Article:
So Long Jack, Meg And Gary

Sad news broke yesterday as two power-houses in their respective fields threw in the towel: the mighty White Stripes and Sir King Gary Neville. Will the world ever be the same again? I think not.

White Stripes pioneered the garage-rock revival of the early Noughties, rejecting elaborate production as well as outlandish instrumentation and effects for a basic electric guitar and drum set-up aiming to make the recordings as raw as possible. Allowing for an American indie scene in which bands such as The Strokes and Yeah Yeah Yeahs could thankfully flourish. Gary Neville was a good right-back.

All their albums received huge critical acclaim, with White Blood Cells (2001) being named album of the decade by Uncut Magazine and The A.V Club. Follow-up Elephant, the band’s mainstream breakthrough album, was a piece of pop culture history, winning a Grammy for Best Alternative Album. You can still see car adverts ripping off the iconic ‘Seven Nation Army’ video to this day, and British supermodel Kate Moss featured as a pole-dancer in the video for ‘I Just Don’t Know What To Do With Myself’. Gary Neville has won eight Premier League titles, three FA Cups, two Football League Cups, three Community Shields and one UEFA Champions League.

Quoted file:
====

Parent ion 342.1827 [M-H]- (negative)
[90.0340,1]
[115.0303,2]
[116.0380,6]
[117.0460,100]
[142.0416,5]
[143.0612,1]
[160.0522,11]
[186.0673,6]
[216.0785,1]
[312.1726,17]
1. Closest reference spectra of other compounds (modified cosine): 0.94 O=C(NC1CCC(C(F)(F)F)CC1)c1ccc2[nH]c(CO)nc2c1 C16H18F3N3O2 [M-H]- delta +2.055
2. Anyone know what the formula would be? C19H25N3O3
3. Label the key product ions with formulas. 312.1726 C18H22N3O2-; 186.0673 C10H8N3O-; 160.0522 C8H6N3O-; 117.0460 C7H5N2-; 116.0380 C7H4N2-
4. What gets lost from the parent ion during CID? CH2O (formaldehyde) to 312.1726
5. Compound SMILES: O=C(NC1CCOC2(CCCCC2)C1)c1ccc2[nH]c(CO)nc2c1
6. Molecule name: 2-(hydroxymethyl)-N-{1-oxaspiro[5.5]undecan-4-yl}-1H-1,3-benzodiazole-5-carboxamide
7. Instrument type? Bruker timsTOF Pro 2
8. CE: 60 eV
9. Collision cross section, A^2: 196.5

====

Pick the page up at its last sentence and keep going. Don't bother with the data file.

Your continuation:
The White Stripes made a name for themselves as being unfathomably good live. Sure, Meg had her critics (leading Jack White to defend her honour: “Her femininity and extreme minimalism are too much to take for some metalheads and reverse-contrarian hipsters,”) but together they caused an incomprehensible racket. Worthy headliners of Glastonbury in 2005, the White Stripes owed much to Jack’s virtuoso guitar playing style and charisma. Gary Neville’s dad is called Neville Neville.

As we grow older and look back at the history books of popular music, The White Stripes will be lauded as pop culture icons. Gary Neville hates scousers, but loves the rat-tache.